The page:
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Kim Conley’s decisive win at the US Half Marathon Championships in Houston served notice that the perpetually improving elite is as dangerous on the roads as she is on the track. In Episode 34, we ask Kim to detail her go-to workout and her thrilling, Houdini-like finishes at the 2012 Olympic Trials and at the 2014 USATF Championships. Elsewhere in the podcast Gregg preps for the Dubai Marathon, names the top distance running events for each month of the year, and defends Internet streaming of races.
Jenny Simpson again punctuated a dominant track season with a win at the 5th Avenue Mile. Simpson’s 4:19.4 was her third win and second consecutive sub-4:20 at the race, following last year’s 4:19.3. Including Simpson’s victory last year, it was only the fourth time in the 34-year history of the event that the winner broke 4:20. As runner-up, Brenda Martinez, who closed fast to a 4:19.6, ran the ninth best time in the event’s history, slicing 4.6 seconds from her own winning time in 2012.
The race was a much tighter victory for Simpson than last year’s, which she won by more than four seconds. “Last year I don’t think I had a strategy to go out hard. I just kind of went by feel. I was kind of surprised how the race came to me. This year was different. I was ranked #1 in the world coming out of the track season and just ran a great 3k. My fourth race in four weeks, I said just run it as I’ve been running and go hard from the gun. With that plan in mind, I think it was actually a little harder. The pressure was there.”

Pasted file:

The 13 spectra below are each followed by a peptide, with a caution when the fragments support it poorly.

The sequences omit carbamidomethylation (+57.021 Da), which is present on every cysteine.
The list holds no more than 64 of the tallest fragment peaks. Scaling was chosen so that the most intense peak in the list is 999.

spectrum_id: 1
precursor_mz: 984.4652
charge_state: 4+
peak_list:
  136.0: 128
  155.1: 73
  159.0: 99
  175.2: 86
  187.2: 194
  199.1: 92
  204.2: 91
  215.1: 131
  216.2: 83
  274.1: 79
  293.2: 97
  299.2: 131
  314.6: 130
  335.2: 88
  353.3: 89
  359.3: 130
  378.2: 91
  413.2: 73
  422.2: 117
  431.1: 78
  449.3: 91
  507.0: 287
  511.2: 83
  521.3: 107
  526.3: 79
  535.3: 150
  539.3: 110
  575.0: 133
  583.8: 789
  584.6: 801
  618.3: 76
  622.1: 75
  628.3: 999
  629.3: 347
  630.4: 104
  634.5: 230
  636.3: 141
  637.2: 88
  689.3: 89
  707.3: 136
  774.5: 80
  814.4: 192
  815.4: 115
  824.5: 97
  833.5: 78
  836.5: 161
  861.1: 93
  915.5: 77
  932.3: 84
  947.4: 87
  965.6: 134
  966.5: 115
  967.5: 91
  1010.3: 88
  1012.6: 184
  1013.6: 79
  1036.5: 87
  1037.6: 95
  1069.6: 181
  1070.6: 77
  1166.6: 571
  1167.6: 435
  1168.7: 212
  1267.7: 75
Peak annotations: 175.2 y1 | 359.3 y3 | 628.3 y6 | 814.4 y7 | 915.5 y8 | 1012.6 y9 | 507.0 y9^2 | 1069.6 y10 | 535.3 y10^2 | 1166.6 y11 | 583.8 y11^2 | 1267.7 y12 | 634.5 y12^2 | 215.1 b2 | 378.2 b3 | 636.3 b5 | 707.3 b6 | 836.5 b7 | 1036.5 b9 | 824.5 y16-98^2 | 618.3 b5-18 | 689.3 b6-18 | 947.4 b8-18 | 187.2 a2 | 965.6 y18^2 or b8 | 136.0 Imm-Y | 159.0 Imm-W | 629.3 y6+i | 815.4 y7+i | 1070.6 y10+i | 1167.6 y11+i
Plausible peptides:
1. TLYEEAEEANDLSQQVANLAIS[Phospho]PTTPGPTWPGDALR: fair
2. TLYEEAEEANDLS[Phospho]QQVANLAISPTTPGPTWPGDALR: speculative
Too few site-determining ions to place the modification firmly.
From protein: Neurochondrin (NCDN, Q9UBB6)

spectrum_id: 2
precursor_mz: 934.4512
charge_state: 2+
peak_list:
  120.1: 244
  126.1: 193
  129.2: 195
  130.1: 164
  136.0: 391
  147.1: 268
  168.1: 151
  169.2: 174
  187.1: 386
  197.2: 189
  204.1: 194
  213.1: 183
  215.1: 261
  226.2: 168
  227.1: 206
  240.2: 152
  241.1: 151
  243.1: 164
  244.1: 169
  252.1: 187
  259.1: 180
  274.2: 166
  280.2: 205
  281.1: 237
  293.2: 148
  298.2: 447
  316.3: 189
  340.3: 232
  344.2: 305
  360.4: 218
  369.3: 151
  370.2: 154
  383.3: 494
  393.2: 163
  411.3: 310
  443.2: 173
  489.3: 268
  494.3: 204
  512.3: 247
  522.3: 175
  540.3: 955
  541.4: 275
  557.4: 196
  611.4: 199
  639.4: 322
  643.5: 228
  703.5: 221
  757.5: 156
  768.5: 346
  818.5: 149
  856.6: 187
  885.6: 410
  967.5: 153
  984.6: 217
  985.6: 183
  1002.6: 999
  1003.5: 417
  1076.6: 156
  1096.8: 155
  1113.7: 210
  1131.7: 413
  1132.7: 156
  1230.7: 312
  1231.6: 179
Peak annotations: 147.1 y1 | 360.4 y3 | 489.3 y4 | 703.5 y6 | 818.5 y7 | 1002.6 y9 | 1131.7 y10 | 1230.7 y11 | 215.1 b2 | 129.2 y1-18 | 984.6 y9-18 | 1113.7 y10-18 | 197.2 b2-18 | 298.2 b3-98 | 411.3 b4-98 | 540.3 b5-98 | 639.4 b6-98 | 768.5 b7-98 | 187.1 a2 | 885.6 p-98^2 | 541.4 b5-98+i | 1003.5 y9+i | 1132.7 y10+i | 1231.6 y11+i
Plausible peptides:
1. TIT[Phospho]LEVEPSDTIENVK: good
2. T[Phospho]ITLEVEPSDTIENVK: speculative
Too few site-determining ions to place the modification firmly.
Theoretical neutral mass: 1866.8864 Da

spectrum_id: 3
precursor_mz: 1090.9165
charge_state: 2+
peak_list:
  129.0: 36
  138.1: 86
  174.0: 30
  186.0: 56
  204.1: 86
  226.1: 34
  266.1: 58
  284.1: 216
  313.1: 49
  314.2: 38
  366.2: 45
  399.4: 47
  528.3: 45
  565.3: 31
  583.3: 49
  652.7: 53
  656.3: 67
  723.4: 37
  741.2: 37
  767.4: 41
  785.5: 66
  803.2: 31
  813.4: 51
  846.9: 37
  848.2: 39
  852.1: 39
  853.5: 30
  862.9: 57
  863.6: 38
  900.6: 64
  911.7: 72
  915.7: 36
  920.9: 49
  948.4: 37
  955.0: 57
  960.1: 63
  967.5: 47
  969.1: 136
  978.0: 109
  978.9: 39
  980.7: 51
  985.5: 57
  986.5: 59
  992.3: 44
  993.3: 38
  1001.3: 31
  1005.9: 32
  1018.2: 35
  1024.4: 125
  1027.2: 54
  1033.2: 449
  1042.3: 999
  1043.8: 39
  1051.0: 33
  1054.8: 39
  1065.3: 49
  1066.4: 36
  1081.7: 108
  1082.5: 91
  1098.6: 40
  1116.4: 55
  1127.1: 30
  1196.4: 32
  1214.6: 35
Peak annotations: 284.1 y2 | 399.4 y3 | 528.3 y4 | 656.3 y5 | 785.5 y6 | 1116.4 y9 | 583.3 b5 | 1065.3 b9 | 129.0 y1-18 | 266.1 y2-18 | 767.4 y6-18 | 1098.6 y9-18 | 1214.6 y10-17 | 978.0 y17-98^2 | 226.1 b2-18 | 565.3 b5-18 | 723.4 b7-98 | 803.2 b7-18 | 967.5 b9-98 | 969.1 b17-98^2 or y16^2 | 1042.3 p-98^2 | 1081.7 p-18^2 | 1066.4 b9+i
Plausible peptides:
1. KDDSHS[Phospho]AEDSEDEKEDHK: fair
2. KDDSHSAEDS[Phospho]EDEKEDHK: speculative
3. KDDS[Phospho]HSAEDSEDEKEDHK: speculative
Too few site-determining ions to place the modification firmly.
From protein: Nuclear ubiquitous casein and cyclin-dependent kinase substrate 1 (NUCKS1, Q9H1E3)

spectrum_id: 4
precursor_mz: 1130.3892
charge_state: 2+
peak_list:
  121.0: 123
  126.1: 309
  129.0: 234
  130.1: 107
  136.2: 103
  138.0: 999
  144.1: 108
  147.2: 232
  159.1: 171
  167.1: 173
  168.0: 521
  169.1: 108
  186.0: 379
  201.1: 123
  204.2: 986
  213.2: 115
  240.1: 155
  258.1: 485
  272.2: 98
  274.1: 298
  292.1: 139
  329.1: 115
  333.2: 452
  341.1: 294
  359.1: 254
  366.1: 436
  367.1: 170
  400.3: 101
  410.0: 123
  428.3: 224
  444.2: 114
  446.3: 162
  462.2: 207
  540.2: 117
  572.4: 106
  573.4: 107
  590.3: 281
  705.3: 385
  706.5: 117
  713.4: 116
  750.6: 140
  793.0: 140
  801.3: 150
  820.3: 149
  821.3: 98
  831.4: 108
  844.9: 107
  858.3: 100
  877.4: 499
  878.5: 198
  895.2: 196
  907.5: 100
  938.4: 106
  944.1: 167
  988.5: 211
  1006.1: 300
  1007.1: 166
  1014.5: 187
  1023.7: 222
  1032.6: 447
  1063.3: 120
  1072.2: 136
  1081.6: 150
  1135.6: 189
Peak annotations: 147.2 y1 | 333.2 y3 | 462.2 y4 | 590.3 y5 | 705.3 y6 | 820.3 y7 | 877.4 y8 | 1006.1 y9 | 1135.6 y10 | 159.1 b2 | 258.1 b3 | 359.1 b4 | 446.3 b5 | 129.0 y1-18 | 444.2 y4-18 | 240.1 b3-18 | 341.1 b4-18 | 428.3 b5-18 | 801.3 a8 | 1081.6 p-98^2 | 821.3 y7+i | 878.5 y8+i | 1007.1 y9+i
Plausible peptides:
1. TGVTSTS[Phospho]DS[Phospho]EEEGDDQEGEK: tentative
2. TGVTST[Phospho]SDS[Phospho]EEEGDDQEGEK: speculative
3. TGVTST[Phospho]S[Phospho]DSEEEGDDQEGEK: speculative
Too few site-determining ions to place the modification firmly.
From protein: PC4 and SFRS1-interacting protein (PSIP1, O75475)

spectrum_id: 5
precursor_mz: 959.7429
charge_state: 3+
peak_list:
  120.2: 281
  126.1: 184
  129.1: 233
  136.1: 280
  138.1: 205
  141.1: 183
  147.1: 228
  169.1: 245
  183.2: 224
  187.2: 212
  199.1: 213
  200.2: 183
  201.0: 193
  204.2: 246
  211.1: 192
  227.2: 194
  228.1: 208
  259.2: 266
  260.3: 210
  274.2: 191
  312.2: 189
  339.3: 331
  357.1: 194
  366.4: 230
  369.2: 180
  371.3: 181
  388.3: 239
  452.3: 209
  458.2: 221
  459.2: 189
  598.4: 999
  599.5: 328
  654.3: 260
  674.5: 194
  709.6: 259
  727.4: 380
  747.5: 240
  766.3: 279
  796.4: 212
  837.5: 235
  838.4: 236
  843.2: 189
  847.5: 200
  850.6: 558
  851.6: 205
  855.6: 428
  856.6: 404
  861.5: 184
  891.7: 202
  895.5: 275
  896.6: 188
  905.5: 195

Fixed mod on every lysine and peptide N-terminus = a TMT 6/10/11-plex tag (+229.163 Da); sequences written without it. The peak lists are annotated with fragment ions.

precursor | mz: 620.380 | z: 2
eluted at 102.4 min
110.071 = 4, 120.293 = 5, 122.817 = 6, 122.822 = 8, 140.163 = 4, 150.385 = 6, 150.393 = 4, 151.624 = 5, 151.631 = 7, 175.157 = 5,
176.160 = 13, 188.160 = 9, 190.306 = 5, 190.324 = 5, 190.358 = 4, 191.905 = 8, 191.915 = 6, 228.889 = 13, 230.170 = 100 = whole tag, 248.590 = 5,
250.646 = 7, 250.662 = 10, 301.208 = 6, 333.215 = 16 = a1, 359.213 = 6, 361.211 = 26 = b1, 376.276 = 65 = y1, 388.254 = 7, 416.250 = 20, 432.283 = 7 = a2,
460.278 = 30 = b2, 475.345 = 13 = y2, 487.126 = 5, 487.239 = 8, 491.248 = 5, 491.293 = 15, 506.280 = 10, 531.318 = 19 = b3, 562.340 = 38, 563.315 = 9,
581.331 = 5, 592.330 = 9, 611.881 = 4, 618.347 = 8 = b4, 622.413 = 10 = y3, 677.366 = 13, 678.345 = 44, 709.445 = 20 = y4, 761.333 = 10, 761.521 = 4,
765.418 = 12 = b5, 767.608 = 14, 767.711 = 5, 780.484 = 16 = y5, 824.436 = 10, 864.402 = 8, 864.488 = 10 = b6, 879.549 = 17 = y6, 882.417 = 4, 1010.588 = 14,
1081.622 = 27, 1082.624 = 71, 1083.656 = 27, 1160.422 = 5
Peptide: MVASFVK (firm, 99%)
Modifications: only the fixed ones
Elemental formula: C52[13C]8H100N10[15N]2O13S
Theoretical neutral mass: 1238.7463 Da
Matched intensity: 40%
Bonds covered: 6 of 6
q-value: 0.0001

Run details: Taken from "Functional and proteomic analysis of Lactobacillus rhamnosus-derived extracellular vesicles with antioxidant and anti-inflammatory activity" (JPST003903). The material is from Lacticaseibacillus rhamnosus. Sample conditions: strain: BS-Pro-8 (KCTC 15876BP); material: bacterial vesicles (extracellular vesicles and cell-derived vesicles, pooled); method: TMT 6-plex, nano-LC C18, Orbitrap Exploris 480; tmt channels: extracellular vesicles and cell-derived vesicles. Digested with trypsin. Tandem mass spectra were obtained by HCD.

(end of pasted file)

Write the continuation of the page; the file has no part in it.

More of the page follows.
The race was a clean sweep for New Balance, which sponsors Simpson, Martinez, and Ireland’s 22-year-old Ciara Mageean, who finished third in 4.21.2.
Early in the race Jordan Hasay, Mary Cain, and Treniere Moser from the Nike Oregon Project settled in behind Simpson as Martinez hung back. Hasay gamely gave chase before fading in the final kick, and the hard charging Martinez nearly caught Simpson at the line. Hasay, Moser, and Cain ended up 8th, 9th, and 10th with times ranging from 4:23.9 to 4:25.5. While Nike clearly dominates men’s middle distance, on the women’s side New Balance, for now, has gained the upper hand. Throw NOP’s Shannon Rowbury into the mix, along with NB’s Kim Conley, Abbey D’Agostino, and Emma Coburn, and these two groups are destined to clash well into the future.